AS spring sets in, Australian music festivals appear to be frolicking like new- born lambs in paddocks across the country, but just how many festivals are too many? Already we’ve seen the Great Escape festival, scheduled for Sydney’s Newington Armoury next month, bite the dust, despite an impressive line- up that included the New Pornographers, Supergrass and Paul Kelly. Clearly there is a cutoff point for just how often punters can fork out three figures for a day or two’s entertainment, yet for every Great Escape there are handfuls of new events prepared to take a punt on the format. Among them is the Fat as Butter event at Nobby’s Beach near Newcastle, NSW, in November, with the Dandy Warhols and Regurgitator among the headliners. There’s also the inaugural Byron Bay Arts and Music Festival in January and the first Australasian World Music Expo in Melbourne in November, although that one is not so much a festival as an initiative, funded by the industry and arts bodies to foster exposure for our world music artists. I mention all of this because so riddled with festival fun has Australia become that someone has come up with the brilliant idea of having the first Festival Awards. Online music site FasterLouder is asking voters to rate festivals in various categories, such as value for money, crowd and atmosphere, venue and location, and best kebab. One of those I made up. This is all very well, but it strikes me that one thing we have more of than music festivals in this business is music awards. How long before we have the best festival awards awards? SPEAKING of festivals, one notable absentee from the Adelaide International Guitar Festival in December will be Doc Neeson, frontman of the recently re- formed ( but not, perhaps, reformed) Angels. Neeson was set to join the likes of the Hoodoo Gurus, Stevie Wright and Shihad in a tribute to AC/ DC, as well as appear on one of the event’s discussion panels. Last week he issued a statement saying he had to withdraw, but without explanation. Could it be that the already complex legal wranglings of the troubled veteran rockers played some part in this late withdrawal? If we ever see their faces again, perhaps we could ask them. SPIN Doctor frothed at the mouth this week after hearing the news that the baseball outfit worn by Madonna in the film A League of Their Own will be exhibited in London next February. It’s one of 300 personal items — yes, personal items — from Madge’s colourful history that will go on display for a month at the Old Truman Brewery. For those of you who can’t make it but are keen on rare Madonna artefacts, pop down to your local shopping centre. You’ll find something there called Hard Candy that, if you’re quick of lip, you can buy with Monopoly money.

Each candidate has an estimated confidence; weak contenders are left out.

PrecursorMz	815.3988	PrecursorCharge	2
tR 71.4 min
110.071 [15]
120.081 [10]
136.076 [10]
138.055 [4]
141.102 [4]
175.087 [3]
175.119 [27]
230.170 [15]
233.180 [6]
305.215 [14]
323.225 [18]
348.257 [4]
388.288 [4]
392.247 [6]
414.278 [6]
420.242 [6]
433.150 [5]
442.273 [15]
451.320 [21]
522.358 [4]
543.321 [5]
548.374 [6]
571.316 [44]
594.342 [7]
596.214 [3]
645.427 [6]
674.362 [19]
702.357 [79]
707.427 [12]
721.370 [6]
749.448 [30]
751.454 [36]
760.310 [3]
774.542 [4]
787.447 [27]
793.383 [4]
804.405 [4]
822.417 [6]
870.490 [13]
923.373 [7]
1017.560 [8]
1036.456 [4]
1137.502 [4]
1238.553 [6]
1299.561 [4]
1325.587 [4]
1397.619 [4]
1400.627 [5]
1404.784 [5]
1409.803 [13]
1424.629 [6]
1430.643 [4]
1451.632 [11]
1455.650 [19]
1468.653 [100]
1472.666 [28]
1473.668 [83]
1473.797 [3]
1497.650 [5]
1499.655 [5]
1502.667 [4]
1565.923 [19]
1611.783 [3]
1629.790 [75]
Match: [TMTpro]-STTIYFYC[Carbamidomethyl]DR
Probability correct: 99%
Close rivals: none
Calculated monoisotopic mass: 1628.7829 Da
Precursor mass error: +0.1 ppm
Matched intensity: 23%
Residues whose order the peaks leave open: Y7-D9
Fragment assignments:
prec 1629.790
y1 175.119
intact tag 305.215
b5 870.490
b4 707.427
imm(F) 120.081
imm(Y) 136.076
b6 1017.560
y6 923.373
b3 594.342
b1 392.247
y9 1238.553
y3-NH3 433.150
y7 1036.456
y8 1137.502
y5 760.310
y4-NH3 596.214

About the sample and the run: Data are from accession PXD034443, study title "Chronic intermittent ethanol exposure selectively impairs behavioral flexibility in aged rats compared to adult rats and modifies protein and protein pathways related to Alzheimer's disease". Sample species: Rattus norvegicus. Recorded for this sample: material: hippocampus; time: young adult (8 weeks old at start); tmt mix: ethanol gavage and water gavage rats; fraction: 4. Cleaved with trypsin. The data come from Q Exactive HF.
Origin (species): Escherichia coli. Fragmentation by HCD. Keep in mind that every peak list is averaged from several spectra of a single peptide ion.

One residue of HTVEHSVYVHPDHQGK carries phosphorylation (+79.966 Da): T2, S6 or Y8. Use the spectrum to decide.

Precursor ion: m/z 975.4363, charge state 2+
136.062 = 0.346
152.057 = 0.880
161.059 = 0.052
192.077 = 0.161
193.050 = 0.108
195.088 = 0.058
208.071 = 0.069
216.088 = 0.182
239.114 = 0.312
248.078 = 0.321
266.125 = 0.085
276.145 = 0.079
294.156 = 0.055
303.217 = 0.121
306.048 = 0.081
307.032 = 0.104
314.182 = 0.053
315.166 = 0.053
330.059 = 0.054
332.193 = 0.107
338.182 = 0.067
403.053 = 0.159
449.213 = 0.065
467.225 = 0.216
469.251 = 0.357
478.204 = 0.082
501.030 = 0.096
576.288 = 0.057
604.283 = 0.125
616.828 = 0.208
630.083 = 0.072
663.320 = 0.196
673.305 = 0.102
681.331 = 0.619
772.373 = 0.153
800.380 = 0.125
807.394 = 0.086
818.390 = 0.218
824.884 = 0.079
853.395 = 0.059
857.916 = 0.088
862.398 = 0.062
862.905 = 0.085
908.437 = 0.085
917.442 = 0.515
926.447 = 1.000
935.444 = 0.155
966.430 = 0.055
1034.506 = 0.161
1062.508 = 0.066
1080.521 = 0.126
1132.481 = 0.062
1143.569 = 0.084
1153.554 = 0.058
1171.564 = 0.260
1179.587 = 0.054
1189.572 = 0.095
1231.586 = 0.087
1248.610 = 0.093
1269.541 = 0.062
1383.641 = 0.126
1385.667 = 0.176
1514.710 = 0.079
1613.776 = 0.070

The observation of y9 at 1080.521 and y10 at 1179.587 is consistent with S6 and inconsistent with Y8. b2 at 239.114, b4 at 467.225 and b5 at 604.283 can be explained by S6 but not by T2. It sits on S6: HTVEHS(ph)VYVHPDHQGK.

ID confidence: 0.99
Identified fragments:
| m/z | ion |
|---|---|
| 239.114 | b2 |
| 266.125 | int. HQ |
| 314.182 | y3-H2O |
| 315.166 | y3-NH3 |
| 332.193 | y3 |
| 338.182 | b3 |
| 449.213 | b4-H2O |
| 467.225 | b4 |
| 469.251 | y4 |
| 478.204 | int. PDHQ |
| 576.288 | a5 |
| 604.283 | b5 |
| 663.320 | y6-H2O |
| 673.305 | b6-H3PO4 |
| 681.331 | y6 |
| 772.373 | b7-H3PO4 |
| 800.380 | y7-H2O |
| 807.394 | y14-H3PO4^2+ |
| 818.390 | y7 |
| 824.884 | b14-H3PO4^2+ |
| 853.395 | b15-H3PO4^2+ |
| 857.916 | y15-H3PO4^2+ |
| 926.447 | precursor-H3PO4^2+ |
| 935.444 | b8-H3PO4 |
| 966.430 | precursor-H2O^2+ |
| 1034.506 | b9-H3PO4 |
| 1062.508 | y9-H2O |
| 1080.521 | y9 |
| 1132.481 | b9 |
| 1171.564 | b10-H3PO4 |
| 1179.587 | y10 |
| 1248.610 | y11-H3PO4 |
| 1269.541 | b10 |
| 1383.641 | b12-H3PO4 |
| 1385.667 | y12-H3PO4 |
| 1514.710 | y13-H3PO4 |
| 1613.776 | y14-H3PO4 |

spindoc@ theaustralian. com. au